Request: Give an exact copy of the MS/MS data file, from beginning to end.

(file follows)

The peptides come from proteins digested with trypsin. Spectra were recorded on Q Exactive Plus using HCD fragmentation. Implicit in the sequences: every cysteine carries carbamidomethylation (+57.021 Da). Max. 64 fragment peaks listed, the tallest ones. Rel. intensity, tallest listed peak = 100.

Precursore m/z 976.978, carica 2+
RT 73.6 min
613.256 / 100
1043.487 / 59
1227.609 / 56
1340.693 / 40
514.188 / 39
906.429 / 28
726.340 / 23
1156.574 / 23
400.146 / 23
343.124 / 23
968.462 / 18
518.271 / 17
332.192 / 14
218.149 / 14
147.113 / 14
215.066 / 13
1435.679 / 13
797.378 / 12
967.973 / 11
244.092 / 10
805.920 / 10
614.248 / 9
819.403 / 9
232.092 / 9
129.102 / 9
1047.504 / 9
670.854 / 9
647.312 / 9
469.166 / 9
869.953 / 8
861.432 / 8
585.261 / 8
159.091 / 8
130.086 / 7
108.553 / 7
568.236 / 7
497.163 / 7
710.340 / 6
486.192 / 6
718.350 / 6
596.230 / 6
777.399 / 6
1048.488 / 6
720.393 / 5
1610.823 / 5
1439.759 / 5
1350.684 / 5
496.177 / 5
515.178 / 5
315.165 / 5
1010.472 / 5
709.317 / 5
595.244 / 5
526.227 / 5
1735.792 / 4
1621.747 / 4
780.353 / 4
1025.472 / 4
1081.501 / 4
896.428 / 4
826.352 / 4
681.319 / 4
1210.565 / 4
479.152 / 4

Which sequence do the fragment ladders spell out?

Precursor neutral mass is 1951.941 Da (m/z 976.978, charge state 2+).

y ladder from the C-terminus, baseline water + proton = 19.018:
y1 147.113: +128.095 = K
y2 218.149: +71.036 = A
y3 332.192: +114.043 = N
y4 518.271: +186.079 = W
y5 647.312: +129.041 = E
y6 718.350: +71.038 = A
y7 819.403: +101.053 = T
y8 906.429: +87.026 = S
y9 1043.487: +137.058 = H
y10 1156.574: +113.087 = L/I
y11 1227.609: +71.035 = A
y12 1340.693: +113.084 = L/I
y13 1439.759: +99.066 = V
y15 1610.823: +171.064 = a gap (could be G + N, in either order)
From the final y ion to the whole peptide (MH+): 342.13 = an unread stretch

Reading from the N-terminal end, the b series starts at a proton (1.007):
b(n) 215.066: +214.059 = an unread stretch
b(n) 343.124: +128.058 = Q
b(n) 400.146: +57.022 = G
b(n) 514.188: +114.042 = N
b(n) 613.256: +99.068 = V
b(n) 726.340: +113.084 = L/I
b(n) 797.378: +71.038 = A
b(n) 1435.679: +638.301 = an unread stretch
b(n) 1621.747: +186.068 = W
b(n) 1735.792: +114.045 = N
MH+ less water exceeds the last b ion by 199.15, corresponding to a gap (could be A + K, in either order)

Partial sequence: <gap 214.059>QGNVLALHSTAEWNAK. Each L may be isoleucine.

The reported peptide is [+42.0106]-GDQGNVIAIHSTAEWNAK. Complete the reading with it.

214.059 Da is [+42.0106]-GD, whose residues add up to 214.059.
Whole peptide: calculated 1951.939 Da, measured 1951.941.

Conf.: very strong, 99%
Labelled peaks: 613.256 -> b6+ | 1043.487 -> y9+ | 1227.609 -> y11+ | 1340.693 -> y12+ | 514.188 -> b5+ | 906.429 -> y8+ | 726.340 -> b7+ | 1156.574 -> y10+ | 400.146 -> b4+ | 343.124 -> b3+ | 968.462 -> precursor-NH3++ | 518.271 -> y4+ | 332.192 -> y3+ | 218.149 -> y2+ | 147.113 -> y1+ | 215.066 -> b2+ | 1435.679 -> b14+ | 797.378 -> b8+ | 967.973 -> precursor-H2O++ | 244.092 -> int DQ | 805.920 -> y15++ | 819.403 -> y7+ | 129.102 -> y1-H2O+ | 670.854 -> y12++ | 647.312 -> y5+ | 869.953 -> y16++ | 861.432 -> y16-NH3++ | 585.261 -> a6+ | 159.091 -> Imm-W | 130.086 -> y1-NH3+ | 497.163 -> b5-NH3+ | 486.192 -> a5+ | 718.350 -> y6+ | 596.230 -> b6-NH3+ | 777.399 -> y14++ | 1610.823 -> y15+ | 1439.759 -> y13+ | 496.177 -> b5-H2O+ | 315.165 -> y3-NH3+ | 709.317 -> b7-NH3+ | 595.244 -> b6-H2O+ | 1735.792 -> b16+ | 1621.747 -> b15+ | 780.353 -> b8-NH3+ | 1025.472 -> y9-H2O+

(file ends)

The peptides come from proteins digested with trypsin. Spectra were recorded on Q Exactive Plus using HCD fragmentation. Implicit in the sequences: every cysteine carries carbamidomethylation (+57.021 Da). Max. 64 fragment peaks listed, the tallest ones. Rel. intensity, tallest listed peak = 100.

Precursore m/z 976.978, carica 2+
RT 73.6 min
613.256 / 100
1043.487 / 59
1227.609 / 56
1340.693 / 40
514.188 / 39
906.429 / 28
726.340 / 23
1156.574 / 23
400.146 / 23
343.124 / 23
968.462 / 18
518.271 / 17
332.192 / 14
218.149 / 14
147.113 / 14
215.066 / 13
1435.679 / 13
797.378 / 12
967.973 / 11
244.092 / 10
805.920 / 10
614.248 / 9
819.403 / 9
232.092 / 9
129.102 / 9
1047.504 / 9
670.854 / 9
647.312 / 9
469.166 / 9
869.953 / 8
861.432 / 8
585.261 / 8
159.091 / 8
130.086 / 7
108.553 / 7
568.236 / 7
497.163 / 7
710.340 / 6
486.192 / 6
718.350 / 6
596.230 / 6
777.399 / 6
1048.488 / 6
720.393 / 5
1610.823 / 5
1439.759 / 5
1350.684 / 5
496.177 / 5
515.178 / 5
315.165 / 5
1010.472 / 5
709.317 / 5
595.244 / 5
526.227 / 5
1735.792 / 4
1621.747 / 4
780.353 / 4
1025.472 / 4
1081.501 / 4
896.428 / 4
826.352 / 4
681.319 / 4
1210.565 / 4
479.152 / 4

Which sequence do the fragment ladders spell out?

Precursor neutral mass is 1951.941 Da (m/z 976.978, charge state 2+).

y ladder from the C-terminus, baseline water + proton = 19.018:
y1 147.113: +128.095 = K
y2 218.149: +71.036 = A
y3 332.192: +114.043 = N
y4 518.271: +186.079 = W
y5 647.312: +129.041 = E
y6 718.350: +71.038 = A
y7 819.403: +101.053 = T
y8 906.429: +87.026 = S
y9 1043.487: +137.058 = H
y10 1156.574: +113.087 = L/I
y11 1227.609: +71.035 = A
y12 1340.693: +113.084 = L/I
y13 1439.759: +99.066 = V
y15 1610.823: +171.064 = a gap (could be G + N, in either order)
From the final y ion to the whole peptide (MH+): 342.13 = an unread stretch

Reading from the N-terminal end, the b series starts at a proton (1.007):
b(n) 215.066: +214.059 = an unread stretch
b(n) 343.124: +128.058 = Q
b(n) 400.146: +57.022 = G
b(n) 514.188: +114.042 = N
b(n) 613.256: +99.068 = V
b(n) 726.340: +113.084 = L/I
b(n) 797.378: +71.038 = A
b(n) 1435.679: +638.301 = an unread stretch
b(n) 1621.747: +186.068 = W
b(n) 1735.792: +114.045 = N
MH+ less water exceeds the last b ion by 199.15, corresponding to a gap (could be A + K, in either order)

Partial sequence: <gap 214.059>QGNVLALHSTAEWNAK. Each L may be isoleucine.

The reported peptide is [+42.0106]-GDQGNVIAIHSTAEWNAK. Complete the reading with it.

214.059 Da is [+42.0106]-GD, whose residues add up to 214.059.
Whole peptide: calculated 1951.939 Da, measured 1951.941.

Conf.: very strong, 99%
Labelled peaks: 613.256 -> b6+ | 1043.487 -> y9+ | 1227.609 -> y11+ | 1340.693 -> y12+ | 514.188 -> b5+ | 906.429 -> y8+ | 726.340 -> b7+ | 1156.574 -> y10+ | 400.146 -> b4+ | 343.124 -> b3+ | 968.462 -> precursor-NH3++ | 518.271 -> y4+ | 332.192 -> y3+ | 218.149 -> y2+ | 147.113 -> y1+ | 215.066 -> b2+ | 1435.679 -> b14+ | 797.378 -> b8+ | 967.973 -> precursor-H2O++ | 244.092 -> int DQ | 805.920 -> y15++ | 819.403 -> y7+ | 129.102 -> y1-H2O+ | 670.854 -> y12++ | 647.312 -> y5+ | 869.953 -> y16++ | 861.432 -> y16-NH3++ | 585.261 -> a6+ | 159.091 -> Imm-W | 130.086 -> y1-NH3+ | 497.163 -> b5-NH3+ | 486.192 -> a5+ | 718.350 -> y6+ | 596.230 -> b6-NH3+ | 777.399 -> y14++ | 1610.823 -> y15+ | 1439.759 -> y13+ | 496.177 -> b5-H2O+ | 315.165 -> y3-NH3+ | 709.317 -> b7-NH3+ | 595.244 -> b6-H2O+ | 1735.792 -> b16+ | 1621.747 -> b15+ | 780.353 -> b8-NH3+ | 1025.472 -> y9-H2O+